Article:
I’m most interested in Recommendation 4 to which the government has agreed. It says:

The Review recommends that a plain English ‘best practice guide’ to safe harbour be developed by Treasury in consultation with key industry groups. The Review recommends that this guide set out general eligibility criteria for appropriately qualified advisers.

I think this does two things. First, it attempts to do away with spurious advisors becoming involved in advice re safe harbour. While this is good in theory, the devil will be in the detail and in the implementation. Second, the ‘plain English’ best practice guide to safe harbour will be useful because it might help small business owners understand and use the safe harbour effectively. Also, if key industry groups provide input as recommended, it might help flesh out how the safe harbour works in practice.

There is also an supplemental suggestion (although not a formal recommendation to the government) to updating ASIC’s Regulatory Guide 217 ‘to refer to the insolvent trading prohibition, and the safe harbour provisions, together with general guidance on the operation of the relevant provisions.

Recommendation 14 is also worth mentioning because it says that Treasury should ‘commission a holistic in-depth review of Australia’s insolvency laws’. It does not seem like this is on the government’s agenda, going by the fact that the response simply details the insolvency law reforms undertaken or in the pipeline. Here it is:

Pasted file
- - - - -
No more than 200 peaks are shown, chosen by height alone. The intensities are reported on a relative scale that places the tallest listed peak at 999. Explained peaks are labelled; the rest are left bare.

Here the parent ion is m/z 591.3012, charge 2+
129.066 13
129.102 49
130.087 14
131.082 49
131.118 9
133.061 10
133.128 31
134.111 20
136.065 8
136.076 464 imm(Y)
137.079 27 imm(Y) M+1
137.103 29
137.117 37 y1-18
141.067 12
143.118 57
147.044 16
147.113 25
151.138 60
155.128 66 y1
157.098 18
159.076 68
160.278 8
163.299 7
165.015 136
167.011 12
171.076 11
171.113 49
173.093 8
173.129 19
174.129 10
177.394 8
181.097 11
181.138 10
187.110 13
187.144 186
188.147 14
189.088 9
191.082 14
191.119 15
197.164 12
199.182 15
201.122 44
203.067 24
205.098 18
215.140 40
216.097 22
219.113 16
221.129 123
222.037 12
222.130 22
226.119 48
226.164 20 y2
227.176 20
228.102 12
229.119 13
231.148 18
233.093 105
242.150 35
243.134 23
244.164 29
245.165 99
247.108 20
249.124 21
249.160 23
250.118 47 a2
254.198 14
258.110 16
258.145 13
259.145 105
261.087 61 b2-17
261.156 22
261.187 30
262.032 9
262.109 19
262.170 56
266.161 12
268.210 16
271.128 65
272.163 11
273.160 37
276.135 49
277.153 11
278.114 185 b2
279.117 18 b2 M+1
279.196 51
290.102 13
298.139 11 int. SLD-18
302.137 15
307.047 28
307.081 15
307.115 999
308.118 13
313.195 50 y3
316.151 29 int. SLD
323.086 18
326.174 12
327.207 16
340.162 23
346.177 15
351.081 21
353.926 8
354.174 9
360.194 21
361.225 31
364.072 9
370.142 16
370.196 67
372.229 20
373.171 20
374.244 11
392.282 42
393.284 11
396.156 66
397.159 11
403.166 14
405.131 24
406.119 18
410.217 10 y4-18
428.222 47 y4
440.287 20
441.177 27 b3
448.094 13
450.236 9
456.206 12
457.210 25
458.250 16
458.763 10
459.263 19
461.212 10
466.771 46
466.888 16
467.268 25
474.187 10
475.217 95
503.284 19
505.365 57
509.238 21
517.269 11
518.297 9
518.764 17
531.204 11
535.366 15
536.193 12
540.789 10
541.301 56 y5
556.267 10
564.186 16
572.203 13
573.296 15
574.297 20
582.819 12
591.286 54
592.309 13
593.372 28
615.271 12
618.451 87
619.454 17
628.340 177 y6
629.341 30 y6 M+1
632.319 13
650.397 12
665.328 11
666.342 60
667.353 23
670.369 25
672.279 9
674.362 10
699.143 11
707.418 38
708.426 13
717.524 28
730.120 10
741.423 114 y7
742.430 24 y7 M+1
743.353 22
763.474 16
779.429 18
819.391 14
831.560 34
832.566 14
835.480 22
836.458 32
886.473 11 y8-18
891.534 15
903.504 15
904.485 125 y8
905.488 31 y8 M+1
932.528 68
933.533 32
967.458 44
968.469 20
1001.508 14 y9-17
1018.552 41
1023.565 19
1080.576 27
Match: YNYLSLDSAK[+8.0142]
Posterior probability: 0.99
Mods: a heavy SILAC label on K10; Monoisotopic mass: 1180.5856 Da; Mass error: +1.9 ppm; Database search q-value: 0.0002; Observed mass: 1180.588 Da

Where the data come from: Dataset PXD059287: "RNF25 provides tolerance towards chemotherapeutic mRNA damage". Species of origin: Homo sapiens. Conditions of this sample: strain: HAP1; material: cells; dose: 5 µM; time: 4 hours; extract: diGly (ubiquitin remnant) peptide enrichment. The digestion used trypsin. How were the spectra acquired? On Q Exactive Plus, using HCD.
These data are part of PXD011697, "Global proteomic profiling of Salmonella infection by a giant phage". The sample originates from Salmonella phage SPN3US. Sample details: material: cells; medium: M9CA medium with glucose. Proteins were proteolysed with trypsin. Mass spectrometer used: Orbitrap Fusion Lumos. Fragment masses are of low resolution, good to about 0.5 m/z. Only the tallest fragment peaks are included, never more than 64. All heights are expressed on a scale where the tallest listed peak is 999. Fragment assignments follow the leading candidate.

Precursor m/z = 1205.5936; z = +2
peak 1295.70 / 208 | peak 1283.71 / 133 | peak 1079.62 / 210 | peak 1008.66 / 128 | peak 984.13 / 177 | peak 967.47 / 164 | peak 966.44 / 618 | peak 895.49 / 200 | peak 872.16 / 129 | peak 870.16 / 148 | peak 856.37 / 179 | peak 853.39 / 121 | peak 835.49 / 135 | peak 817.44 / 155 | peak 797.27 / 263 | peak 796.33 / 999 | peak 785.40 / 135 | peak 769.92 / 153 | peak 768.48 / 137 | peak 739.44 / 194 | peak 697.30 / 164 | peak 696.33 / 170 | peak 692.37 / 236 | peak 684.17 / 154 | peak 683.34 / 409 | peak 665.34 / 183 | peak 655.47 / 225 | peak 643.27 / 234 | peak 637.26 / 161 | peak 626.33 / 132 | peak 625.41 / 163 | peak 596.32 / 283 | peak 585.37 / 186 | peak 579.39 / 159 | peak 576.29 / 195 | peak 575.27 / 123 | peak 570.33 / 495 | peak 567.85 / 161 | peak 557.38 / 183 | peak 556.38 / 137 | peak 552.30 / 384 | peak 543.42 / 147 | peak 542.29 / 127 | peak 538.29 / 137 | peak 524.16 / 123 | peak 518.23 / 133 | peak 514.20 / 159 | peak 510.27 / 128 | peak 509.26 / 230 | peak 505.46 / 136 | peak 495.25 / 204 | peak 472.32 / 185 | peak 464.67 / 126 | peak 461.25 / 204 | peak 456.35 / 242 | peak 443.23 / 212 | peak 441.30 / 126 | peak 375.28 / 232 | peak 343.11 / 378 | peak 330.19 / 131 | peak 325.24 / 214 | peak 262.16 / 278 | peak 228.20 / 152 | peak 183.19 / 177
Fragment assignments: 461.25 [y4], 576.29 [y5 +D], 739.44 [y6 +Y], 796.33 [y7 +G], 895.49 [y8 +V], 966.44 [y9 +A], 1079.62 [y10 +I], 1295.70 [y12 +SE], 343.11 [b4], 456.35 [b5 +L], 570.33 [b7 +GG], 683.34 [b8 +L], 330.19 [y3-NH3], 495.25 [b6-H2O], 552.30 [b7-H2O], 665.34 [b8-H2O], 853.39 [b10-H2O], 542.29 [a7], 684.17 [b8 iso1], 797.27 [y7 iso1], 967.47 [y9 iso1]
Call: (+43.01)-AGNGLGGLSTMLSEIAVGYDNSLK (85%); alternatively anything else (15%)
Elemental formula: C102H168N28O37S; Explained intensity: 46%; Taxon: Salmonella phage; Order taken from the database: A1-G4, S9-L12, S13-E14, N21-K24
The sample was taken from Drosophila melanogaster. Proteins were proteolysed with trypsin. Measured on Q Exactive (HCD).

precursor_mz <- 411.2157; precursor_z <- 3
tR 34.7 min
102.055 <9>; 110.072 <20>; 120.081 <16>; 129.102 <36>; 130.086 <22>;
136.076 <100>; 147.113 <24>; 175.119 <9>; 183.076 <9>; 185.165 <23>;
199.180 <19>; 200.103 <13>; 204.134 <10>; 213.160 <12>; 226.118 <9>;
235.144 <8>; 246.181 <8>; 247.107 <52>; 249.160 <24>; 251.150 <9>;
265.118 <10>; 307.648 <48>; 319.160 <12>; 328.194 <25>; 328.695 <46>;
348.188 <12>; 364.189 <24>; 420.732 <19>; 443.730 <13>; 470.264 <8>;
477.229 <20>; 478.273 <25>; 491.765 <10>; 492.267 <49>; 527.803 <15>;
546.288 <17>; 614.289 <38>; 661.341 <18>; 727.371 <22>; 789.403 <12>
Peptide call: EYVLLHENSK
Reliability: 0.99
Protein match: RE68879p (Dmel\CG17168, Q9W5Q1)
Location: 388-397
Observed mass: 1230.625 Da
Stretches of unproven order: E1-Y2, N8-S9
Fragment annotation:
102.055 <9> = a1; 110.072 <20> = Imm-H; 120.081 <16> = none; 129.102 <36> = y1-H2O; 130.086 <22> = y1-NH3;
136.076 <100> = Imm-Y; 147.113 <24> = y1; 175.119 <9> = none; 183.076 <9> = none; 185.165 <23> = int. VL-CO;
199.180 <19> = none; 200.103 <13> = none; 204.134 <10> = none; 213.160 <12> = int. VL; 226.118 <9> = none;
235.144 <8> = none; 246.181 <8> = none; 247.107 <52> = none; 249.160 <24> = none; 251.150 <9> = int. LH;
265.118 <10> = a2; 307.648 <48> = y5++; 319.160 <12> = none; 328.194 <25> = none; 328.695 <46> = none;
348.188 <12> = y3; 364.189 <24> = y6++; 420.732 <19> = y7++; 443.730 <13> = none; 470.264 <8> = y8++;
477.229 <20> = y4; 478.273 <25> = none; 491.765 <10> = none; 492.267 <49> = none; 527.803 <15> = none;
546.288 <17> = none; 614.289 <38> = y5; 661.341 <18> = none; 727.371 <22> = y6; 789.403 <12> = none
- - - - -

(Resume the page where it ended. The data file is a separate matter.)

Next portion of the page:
The Government notes this recommendation.
The Government has an extensive agenda regarding measures to improve Australia’s insolvency framework for both small and large businesses. On 1 January 2021, the Government introduced new insolvency processes suitable for small businesses, which are the most significant reforms to Australia’s insolvency framework in 30 years. The Government also announced reforms to creditors’ schemes of arrangement and conducted consultation on clarifying the treatment of corporate trusts in insolvency over the course of 2021.

Investor activism on ESG in Australia

A study (published in 2021) of shareholder resolutions on ESG in Australia finds that the pool of shareholder ESG filers is very concentrated:

The pool of filers of the shareholder ESG resolutions in Australia is particularly concentrated. Not including co-filers, the 83 resolutions were filed by only seven proponents… other than two resolutions filed by Galilee Blockade, every resolution since 2015 (70 resolutions) has been filed by one of only two filers – either ACCR or Market Forces.

On subject matter of these resolutions, the authors report:

Of the 83 shareholder resolutions advanced in listed Australian companies between 2002 and 2019, 48 concerned climate change,… A further 26 resolutions, at least notionally, related to governance. The other resolutions related to workers’ rights, human rights, free and informed consent, and gambling.

Nothing on diversity.

The authors explain [in FN 27]

All but one of the ESG resolutions categorised by ACCR as ‘governance’ resolutions involved proposals to amend company constitutions to allow shareholders to advance advisory resolutions [required because of how the law in Australia is structured]. The exception was a 2003 resolution in the company Boral, which was to allow Global Reporting Initiative (‘GRI’) style reporting with the company’s annual report. In this respect, Australia has not experienced the same level of shareholder governance resolutions relating to executive remuneration and board gender diversity as has been experienced in the US.

Calling it DIP does not make it DIP

Australia’s small business restructuring reforms (Part 5.1B of the Corporations Act) took effect early this year. The aim of that part of the legislation is stated on s 452A as: